27 Jan 2010
I am convinced that there are certain experiences from your childhood that define whether you like winter or not. I am a lover of everything winter. I can thank my hockey player dad for that. For my brother and I, winter had its own culture with unique customs and rituals that included a backyard ice skating rink.
The first snowfall of the season, my dad would unveil his latest collection of sleds, skates and skis that he had gathered at tag sales. In the garage he would fix up his finds for all the neighborhood kids. His goal was to get all the kids on the block to love winter. Then he would haul out four long wooden two by fours and a plastic liner and water our backyard to make a skating rink. If we lived in a higher elevation, I am sure he would have created a ski slope and a rope tow to tower over the rink. As it was, it was quite unusual in my New York suburban neighborhood to have an ice rink in the backyard.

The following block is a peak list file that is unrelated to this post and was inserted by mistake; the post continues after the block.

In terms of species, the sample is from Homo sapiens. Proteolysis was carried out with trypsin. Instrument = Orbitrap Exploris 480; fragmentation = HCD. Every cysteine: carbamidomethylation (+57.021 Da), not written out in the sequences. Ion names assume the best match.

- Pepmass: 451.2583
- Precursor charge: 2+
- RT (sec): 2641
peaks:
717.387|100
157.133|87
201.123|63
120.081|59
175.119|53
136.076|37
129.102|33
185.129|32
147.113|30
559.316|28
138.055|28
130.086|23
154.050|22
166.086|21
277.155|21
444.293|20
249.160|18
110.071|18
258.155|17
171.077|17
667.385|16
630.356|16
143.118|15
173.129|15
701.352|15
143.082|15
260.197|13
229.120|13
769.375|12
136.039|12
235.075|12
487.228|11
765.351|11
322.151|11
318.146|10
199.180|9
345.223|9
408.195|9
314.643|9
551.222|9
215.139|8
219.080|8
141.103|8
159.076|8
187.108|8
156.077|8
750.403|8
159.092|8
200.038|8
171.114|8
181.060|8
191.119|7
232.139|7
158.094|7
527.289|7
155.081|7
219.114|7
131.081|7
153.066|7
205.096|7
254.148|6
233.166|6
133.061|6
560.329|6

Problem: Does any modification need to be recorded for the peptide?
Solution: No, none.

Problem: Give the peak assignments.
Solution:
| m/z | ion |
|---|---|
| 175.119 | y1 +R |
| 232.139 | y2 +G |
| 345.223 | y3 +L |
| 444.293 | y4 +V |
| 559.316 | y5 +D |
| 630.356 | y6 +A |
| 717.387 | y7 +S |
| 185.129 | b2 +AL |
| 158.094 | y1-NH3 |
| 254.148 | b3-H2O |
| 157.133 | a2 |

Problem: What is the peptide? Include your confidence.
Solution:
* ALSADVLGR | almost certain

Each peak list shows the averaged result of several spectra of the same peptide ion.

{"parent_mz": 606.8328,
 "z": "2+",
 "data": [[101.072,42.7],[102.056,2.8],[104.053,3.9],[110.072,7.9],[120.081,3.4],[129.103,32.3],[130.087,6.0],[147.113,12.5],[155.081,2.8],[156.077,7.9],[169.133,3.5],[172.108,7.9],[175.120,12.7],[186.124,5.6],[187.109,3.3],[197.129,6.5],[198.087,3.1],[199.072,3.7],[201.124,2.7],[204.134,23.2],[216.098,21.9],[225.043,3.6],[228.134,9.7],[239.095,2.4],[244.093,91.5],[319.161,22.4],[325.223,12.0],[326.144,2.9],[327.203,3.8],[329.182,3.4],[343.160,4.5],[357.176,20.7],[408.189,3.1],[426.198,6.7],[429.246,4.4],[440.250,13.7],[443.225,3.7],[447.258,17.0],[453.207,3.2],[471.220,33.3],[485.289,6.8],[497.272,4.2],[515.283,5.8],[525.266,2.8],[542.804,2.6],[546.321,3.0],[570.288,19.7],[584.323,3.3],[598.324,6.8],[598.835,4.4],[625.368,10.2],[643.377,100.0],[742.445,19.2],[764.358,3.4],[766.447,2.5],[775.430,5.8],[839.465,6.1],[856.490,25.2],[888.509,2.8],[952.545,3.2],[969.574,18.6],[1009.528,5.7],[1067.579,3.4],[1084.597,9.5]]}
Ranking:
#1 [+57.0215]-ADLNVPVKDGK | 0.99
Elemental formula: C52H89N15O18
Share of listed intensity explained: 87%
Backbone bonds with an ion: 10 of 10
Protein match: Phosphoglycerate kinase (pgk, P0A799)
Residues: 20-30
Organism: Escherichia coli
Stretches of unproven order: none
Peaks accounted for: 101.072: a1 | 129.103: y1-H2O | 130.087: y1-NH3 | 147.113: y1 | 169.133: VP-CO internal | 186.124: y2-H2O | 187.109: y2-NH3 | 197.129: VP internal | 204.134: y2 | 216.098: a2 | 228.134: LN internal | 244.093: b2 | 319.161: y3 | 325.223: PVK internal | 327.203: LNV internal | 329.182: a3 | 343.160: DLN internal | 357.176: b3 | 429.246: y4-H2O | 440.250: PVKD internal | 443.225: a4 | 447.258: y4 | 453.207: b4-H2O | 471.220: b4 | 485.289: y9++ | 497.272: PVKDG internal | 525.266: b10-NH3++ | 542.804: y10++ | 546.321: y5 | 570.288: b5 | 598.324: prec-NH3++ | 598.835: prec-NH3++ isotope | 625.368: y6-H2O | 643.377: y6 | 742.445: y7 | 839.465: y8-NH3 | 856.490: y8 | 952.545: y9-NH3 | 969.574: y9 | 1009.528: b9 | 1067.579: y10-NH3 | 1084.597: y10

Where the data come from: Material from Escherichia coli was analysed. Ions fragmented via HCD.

Some of my favorite memories are of my dad all bundled up very late in the evening hosing down our backyard ice rink like he was watering prized roses. I remember Dad was overly eager to get up early in the morning after a snowfall to shovel the rink. Then he would set off to the more important task of clearing the driveway. For the kids, our reward was all the afterschool exercise we could get and unlimited hot chocolate.
Those fond memories are laced with embarrassing ones too. Some not so cherished teenage moments. Don’t most embarrassing things happen to teenagers? I was mortified when I found out my dad would greet my male friends at the front door with a ruler to measure the size of my friend’s feet for skates. Then he would rummage through the skate box and with skates and hockey sticks in hand, I would have to catch him before he would wisk the the poor boy into the backyard to “see what the kid was made of” (whether he could skate or not).
I have long since gotten over those embarrassing moments. For years, we recreated all that wintery fun in my backyard with my kids.